IMHO this is what makes local manufacturing so expensive. The price differences are huge and a lot of reasons are always put forward such as Chinese workers work for a bowl of rice per day (been there and their workers do not work for zero and have a quality of life), foreign companies are supported by Govt subsidies and grants, mass production, scale purchases of raw material etc. etc.. Still have not got to the bottom of this and suggest that something be done about this.

Agree, if one looks at the detail there are just too many hurdles; unless you are a very big or politically connected player that is. Many raw materials enjoy tariff protection or are delayed by import red tape and Portnet corruption. Then add expensive and uncertain electricity and water supply, high administered tariff costs (rates etc), red tape at every turn with incompetent and/or corrupt “civil servants” manning the gates. Now try and get to work with a poorly educated, militant, unionised and entitled labour force threatening violent (often deadly) strikes at every turn and little effective support from SAPS or the authorities when these strikes do turn violent. Finally, every item not nailed down or secured is either vandalised or stolen; PRASA style.

Nope, nothing to be saved here.

Busi, we need you to talk out loudly, very loudly – we have such a wonderful nation – we MUST get this right

”Elementary my dear Watson”

In order to produce, manufacture and increase productivity – there needs to be a very sudden vision of ”our people”, in which individuals ( and unfortunately we will have to include the ”previously advantaged ”pale males” as well), guided by reason, by all to choose their destinies.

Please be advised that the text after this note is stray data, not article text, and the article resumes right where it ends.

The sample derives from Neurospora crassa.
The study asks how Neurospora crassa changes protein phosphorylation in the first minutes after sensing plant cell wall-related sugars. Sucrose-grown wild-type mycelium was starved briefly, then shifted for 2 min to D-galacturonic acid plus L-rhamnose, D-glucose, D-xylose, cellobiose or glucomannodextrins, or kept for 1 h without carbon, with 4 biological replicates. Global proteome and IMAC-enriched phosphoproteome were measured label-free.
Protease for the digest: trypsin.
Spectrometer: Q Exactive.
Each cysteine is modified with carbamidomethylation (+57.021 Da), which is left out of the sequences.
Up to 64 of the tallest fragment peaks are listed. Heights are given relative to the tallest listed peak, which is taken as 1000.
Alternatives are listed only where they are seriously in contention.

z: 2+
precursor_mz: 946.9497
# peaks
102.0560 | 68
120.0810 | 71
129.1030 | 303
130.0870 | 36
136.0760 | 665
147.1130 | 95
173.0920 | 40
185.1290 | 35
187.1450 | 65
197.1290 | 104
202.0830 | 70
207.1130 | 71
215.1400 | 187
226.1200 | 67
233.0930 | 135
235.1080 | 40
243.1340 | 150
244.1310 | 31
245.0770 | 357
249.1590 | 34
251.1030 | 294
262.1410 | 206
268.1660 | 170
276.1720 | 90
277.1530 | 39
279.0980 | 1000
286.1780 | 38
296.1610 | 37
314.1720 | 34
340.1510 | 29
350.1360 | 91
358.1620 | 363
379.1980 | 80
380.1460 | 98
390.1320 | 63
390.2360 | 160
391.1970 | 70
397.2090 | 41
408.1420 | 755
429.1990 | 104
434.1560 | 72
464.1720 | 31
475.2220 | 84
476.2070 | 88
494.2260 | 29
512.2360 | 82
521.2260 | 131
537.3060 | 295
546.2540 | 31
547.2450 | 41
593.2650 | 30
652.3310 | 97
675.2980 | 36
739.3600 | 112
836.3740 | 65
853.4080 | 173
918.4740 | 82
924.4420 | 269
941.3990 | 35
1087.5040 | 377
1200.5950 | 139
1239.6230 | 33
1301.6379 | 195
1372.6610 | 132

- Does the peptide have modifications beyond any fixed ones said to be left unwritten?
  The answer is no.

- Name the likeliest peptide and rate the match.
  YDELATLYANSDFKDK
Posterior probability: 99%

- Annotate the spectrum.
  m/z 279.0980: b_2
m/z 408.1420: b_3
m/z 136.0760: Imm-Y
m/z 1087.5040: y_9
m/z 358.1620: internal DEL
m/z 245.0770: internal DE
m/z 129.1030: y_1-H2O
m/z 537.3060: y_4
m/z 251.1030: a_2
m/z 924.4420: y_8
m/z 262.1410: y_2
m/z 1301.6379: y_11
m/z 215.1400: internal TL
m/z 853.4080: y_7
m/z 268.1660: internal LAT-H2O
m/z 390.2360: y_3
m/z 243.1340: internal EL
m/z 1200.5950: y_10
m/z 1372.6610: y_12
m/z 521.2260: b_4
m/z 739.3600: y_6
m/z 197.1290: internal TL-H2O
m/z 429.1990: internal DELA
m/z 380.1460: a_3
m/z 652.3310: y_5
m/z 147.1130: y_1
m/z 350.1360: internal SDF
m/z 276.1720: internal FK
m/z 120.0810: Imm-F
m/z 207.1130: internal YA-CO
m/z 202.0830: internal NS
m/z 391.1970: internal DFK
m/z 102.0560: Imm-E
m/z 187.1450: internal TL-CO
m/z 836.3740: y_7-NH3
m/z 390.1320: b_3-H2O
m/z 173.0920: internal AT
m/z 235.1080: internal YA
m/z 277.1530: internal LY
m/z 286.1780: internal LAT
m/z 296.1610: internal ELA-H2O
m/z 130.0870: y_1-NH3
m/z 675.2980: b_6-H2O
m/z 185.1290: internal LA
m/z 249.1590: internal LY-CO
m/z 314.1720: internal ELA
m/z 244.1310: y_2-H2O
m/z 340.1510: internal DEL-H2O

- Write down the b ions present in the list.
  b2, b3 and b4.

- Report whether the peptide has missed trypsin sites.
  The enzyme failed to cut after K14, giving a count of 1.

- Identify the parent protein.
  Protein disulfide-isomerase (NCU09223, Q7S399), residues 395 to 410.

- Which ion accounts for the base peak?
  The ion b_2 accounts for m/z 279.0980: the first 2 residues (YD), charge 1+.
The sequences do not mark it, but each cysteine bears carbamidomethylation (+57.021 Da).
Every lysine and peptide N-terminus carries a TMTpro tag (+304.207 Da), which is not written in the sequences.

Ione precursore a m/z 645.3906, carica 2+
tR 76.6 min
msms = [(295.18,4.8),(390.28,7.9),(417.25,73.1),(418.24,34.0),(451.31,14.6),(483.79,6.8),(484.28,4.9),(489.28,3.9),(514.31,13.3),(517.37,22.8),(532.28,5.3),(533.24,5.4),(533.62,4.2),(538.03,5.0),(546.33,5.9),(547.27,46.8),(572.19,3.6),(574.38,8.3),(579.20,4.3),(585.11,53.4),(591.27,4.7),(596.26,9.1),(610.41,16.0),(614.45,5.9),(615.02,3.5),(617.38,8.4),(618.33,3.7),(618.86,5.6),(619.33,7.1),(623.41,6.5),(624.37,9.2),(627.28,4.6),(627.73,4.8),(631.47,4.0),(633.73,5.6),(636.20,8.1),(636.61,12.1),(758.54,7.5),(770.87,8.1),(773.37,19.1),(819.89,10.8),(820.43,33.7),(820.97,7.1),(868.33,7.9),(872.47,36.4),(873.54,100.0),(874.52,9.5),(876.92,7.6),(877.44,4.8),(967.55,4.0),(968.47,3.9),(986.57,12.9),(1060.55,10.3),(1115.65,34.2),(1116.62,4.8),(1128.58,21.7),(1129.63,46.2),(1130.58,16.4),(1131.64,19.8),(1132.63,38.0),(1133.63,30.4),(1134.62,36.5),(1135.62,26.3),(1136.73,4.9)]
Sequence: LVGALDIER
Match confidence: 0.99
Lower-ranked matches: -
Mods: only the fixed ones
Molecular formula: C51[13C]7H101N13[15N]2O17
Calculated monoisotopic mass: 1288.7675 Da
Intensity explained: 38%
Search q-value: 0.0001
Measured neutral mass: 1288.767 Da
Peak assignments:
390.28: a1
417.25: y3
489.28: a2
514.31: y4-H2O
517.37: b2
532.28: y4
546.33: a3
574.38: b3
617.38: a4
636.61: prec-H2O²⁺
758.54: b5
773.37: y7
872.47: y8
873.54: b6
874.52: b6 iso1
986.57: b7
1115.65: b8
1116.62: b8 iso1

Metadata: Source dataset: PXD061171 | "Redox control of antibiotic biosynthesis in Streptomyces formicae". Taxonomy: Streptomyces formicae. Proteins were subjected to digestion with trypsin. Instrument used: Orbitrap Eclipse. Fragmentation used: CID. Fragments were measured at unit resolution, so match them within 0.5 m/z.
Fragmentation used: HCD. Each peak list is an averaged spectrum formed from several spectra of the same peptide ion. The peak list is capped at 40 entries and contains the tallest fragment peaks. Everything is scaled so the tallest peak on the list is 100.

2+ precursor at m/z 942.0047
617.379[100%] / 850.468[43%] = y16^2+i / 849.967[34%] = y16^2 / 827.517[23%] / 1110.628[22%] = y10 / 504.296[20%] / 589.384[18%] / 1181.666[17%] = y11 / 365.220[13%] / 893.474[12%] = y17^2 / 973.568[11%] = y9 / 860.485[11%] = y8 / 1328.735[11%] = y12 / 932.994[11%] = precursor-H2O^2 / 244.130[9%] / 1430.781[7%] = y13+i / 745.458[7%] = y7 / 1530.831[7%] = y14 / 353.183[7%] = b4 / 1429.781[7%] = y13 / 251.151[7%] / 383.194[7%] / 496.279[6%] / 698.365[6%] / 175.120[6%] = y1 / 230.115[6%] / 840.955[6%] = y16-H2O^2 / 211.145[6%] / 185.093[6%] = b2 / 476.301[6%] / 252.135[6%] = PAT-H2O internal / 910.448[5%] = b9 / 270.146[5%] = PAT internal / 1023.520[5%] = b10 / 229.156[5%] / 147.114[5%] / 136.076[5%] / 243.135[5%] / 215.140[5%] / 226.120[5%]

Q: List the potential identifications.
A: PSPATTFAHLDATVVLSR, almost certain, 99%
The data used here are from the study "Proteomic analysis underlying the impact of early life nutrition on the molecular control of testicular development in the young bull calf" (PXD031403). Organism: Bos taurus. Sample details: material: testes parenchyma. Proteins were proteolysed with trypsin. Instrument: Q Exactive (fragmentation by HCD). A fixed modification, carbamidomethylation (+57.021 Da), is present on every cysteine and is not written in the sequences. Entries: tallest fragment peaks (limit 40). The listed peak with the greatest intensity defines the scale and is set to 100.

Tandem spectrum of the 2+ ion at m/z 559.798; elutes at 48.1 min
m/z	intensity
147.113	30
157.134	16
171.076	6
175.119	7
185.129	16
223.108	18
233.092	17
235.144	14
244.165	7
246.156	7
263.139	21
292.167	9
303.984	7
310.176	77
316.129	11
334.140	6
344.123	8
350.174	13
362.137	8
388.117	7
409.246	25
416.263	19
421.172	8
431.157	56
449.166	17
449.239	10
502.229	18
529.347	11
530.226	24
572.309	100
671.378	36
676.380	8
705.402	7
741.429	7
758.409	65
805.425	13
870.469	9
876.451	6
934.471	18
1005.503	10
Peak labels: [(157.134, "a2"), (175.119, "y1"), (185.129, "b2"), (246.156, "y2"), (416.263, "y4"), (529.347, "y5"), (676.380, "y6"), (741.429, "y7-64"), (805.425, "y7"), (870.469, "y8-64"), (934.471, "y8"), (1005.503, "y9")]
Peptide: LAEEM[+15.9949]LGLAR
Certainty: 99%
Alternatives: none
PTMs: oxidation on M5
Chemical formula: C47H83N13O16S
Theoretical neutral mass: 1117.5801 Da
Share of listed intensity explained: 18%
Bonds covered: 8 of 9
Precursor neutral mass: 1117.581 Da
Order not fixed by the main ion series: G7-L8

What we all know by now, in a Socialistic SA economy, as a rule of law – specifically the threats to the protection of individuals and their property, became firmly established discouraging people to manufacture/produce, trade and innovate.

ANC policy currently is causing turmoil and dislocation – our farmlands were turned into battlefields, factories and railroads were left to decay.

The ANC’s mantra of coming into conflict, or breaking down everything they view as aristocracy, whose wealth was based on inherited assets – brought conceptual confusion and fear to most people in ”iMurthu” , and the seeming chaos of economic activity.

Government procurement which should promote local manufacturing has just created a layer of tenderpreneurs who import finished products cheap from elsewhere. A local manufacturer is subject to a 26% tax on capital if they want to manufacture and sell to government, and is uncompetitive compared to the tenderpreneur and foreign manufacturer.

Growing the manufacturing sector has never been part of the ANC agenda. The ANC policies are focused entirely on redistribution. They redistribute the capital formation of the manufacturing sector through labour laws, BEE laws, municipal rates and taxes, the cost of electricity, cadre deployment at SOEs and municipalities, red tape and the shortsighted policies of the DTI.

The manufacturing sector has been redistributed successfully. Capital formation leads to job creation, specialization, increased productivity and higher wages and grows the tax base. When they redistributed the capital formation in this sector, they destroyed jobs, lowered productivity, reversed specialization, lowered the average inflation-adjusted wage and shrunk the tax base.

The high unemployment rate and the rising levels of poverty prove that the ANC was successful in the implementation of the destructive policies. This is exactly what the majority wanted and voted for. This is how African nations create their own poverty and decay, time and time again.

Unless some drastic changes are made I cannot see the trend changing. We need to urgently reduce labour laws and protections to encourage as much employment as possible. From an economic perspective it is better to have 20% unemployment with a lower average wage, than 40% unemployment but with a higher average wage. The reason why wages are being pushed upwards in some developed economies is because the supply have run dry while demand remains high, this in effect forces wages up. In SA’s situation the government is forcing wages up through legislation while there is no demand, this can always only lead to massive unemployment.